Homemade/ Artisan Bread

Flour, Water, Yeast, Salt.

Slice your own bread, it’s worth it!

I  like to get my loaf from Tartine Bakery, Acme Bread, and La Boulangerie. Though I try not get it too often, as I cannot practice any restraint around a fresh, aromatic loaf. I like to eat tartines with warmed jams and nut butters, pure butter, fresh fruits, or heirloom tomatoes, cheeses,  grilled chicken breast, arugula, or farm fresh eggs.

Which loaf of bread would you feel comfortable eating and digesting? Which do you think is better for your kids and family?

Early Autumn Savory Tartine

1/2 cup cherry tomatoes
1 tsp garlic, chopped
2 tsp olive oil, plus more for coating pan
1/2 cup zebra zucchini, sliced
1/3 cup onions, sliced
1 small ripe heirloom tomato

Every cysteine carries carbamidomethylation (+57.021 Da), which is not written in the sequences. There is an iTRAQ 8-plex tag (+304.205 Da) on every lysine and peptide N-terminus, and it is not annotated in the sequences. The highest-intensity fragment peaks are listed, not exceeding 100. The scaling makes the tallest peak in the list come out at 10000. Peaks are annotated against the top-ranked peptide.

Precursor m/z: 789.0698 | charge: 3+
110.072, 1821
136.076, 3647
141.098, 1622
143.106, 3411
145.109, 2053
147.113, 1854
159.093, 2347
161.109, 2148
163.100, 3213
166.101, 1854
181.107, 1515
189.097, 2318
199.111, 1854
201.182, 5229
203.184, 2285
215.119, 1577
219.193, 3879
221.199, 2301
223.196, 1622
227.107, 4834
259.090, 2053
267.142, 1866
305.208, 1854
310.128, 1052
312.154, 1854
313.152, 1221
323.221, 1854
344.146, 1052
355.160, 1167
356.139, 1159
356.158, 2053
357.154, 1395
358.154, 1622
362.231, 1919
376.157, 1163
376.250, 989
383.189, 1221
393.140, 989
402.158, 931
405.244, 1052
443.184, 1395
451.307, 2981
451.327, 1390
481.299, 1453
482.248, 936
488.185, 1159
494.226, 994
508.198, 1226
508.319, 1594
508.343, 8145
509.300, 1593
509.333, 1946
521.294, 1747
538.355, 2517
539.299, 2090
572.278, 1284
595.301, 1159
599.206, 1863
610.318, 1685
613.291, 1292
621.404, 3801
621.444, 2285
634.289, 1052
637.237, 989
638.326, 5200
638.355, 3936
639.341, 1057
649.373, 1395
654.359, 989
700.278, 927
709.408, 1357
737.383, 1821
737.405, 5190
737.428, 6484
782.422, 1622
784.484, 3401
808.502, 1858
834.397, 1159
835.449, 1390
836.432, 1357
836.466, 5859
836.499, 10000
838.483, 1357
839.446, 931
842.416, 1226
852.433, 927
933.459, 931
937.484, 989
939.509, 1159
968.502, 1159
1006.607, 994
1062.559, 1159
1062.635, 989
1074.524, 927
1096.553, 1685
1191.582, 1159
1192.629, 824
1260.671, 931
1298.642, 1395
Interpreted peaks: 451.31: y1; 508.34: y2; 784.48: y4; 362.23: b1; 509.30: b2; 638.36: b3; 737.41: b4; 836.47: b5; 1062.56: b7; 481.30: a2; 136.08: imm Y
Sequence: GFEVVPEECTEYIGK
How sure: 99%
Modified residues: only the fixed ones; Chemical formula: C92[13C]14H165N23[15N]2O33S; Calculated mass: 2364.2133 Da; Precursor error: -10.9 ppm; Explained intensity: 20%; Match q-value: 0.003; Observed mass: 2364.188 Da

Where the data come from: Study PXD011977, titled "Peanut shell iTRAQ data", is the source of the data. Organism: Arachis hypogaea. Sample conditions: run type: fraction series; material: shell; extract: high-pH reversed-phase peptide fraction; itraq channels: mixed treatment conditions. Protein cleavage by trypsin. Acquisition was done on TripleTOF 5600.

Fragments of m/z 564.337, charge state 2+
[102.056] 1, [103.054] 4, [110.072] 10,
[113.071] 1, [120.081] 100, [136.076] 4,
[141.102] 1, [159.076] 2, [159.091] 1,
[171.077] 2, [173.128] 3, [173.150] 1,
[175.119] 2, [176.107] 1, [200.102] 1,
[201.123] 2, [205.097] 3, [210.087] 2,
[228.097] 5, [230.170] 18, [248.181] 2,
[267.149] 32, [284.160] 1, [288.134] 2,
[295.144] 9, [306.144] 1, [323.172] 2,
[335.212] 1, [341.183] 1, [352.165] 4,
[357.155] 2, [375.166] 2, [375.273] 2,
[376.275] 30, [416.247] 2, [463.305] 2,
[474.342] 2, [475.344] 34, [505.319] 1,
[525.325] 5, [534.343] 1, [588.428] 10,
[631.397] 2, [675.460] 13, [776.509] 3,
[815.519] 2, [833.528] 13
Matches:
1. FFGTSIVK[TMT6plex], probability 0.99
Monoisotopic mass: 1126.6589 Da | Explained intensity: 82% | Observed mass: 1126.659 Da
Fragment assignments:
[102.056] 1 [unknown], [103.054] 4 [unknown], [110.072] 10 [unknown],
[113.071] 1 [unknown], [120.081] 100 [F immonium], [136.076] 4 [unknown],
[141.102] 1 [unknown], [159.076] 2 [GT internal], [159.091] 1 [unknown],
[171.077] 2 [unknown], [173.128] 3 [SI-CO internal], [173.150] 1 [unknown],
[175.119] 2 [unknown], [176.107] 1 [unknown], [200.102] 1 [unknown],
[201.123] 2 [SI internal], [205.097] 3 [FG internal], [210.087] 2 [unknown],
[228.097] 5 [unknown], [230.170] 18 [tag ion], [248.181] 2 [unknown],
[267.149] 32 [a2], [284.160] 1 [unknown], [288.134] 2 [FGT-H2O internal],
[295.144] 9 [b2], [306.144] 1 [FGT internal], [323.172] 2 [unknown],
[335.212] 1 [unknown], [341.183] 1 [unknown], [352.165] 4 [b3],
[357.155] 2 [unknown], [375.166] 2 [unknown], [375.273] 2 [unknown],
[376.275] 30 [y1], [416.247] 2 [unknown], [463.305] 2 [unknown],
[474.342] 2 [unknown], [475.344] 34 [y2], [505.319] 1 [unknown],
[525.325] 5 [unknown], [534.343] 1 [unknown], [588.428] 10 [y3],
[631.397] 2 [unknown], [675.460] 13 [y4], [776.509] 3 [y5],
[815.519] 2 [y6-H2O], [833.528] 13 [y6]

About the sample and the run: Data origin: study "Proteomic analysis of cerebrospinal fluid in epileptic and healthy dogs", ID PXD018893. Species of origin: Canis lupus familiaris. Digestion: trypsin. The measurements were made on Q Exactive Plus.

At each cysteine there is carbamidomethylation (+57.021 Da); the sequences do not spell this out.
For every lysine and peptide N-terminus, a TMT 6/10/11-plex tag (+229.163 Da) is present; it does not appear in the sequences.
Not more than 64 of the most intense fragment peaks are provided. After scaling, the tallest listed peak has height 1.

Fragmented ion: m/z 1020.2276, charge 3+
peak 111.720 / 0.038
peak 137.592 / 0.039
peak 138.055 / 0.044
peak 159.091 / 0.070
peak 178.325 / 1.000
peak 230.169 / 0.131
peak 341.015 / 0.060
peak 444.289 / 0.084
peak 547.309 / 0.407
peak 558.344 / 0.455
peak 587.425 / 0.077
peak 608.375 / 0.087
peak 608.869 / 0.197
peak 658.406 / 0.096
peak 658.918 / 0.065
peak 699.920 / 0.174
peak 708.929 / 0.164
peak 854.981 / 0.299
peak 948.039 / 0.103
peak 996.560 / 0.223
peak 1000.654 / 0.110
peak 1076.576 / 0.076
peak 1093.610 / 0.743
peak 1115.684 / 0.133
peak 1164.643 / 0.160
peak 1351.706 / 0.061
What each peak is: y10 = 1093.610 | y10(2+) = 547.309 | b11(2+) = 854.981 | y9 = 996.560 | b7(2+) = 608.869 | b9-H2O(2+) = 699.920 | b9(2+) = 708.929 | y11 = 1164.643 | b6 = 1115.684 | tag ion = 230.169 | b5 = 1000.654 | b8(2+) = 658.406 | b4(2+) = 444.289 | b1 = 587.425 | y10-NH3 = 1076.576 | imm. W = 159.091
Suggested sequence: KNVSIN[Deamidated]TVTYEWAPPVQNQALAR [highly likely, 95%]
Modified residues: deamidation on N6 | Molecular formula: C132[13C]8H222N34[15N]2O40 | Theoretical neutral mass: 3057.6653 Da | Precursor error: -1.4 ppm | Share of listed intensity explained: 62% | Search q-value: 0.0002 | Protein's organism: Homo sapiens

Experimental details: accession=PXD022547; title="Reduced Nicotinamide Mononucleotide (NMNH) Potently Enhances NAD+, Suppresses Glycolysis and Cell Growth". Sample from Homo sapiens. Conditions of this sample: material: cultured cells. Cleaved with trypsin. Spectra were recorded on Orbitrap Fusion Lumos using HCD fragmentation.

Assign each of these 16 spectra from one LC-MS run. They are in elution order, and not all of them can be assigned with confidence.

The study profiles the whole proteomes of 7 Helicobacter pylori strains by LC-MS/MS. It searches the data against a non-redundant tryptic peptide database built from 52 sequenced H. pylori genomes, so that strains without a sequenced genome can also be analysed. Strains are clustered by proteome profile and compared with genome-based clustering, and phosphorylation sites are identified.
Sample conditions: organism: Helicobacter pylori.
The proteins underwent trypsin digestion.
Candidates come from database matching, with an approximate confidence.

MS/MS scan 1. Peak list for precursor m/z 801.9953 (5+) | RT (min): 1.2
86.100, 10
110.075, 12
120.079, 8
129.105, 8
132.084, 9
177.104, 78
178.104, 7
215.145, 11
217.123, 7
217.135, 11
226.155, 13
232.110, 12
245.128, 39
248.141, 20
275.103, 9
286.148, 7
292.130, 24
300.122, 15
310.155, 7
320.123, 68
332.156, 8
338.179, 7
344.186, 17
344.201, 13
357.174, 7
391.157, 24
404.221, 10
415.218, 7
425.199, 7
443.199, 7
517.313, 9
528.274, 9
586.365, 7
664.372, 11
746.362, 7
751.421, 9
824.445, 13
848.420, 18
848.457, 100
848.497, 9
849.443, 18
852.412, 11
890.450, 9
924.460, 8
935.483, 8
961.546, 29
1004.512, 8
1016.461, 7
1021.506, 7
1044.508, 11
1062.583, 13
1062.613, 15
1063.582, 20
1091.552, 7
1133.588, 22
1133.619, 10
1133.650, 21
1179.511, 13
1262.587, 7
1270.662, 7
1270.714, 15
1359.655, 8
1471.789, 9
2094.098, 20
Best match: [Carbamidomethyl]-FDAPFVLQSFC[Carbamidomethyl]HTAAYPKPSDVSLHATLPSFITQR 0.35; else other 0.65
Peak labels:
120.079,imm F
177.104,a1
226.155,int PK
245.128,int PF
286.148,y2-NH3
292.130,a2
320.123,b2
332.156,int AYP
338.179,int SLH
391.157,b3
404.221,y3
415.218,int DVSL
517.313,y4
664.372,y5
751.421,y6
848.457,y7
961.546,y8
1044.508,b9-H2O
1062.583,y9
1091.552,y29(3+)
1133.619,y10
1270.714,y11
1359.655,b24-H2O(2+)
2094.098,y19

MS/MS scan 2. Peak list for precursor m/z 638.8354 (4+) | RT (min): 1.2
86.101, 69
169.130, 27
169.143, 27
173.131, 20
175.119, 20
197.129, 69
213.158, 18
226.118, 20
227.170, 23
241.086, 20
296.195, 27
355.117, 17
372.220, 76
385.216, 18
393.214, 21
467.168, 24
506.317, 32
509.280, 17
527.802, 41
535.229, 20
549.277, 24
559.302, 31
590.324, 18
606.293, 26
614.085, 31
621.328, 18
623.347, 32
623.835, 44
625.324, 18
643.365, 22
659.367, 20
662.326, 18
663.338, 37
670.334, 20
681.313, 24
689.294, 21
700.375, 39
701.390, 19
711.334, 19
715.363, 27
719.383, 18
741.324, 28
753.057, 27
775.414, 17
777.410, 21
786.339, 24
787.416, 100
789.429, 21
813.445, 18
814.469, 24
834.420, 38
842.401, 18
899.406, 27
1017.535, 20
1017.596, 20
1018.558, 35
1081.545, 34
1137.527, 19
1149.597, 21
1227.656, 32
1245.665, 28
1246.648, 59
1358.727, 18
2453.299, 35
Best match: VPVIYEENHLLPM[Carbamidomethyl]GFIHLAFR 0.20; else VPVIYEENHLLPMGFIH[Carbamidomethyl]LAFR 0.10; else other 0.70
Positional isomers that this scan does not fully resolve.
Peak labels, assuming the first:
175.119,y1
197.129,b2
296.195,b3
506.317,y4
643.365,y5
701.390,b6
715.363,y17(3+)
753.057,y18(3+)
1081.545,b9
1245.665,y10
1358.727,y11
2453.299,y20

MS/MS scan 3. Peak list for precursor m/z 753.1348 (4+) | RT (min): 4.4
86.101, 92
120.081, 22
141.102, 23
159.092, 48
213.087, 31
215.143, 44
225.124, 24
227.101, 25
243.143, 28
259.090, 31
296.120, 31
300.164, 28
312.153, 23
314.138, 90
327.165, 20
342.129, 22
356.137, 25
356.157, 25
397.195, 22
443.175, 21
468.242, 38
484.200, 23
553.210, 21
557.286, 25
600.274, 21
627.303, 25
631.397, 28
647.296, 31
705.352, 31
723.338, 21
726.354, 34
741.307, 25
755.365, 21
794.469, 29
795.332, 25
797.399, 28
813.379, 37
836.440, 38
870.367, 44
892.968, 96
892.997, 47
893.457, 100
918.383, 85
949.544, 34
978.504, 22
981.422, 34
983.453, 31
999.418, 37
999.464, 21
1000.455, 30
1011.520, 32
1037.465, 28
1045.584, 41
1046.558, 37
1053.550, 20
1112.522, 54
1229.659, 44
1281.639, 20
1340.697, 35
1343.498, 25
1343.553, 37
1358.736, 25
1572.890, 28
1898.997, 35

2 slices of a country loaf bread
2 tbs sharp cheddar cheese, grated
2 tbs goat cheese, crumbles
2 tbs Parmesan cheese, grated
1 tsp dried basil
sea salt and freshly ground pepper


1. In a mixing bowl, toss 1 tsp olive oil, salt, pepper, garlic, and cherry tomatoes to mix well. Meanwhile, heat a cast iron pan (or nonstick skillet) on medium heat. Gently toss the cherry tomatoes in the pan and let cook until the skins are wrinkly and juice starts to burst out, about 7-10 minutes. Stir frequently.

2. In the same skillet or another, cook the onions until soft and translucent, about 10 minutes. Cook the zucchini until tender, about 5 minutes. You may need to drizzle a little olive oil over the pan so the onions or zucchini does not stick. Meanwhile, slice the heirloom tomatoes and reserve the juice.

3. Toast the slices of bread in a toaster or on the skillet (my preference, so it picks up flavor and oil from the vegetables). Sprinkle the cheeses over the bread immediately after it’s done toasting. Pour the reserved juice of the heirloom tomato over the bread. Layer the zucchini, onion and tomatoes over the bread. Sprinkle salt, pepper, and dried basil over the tartine. Enjoy warm with a side salad.

Makes two tartines.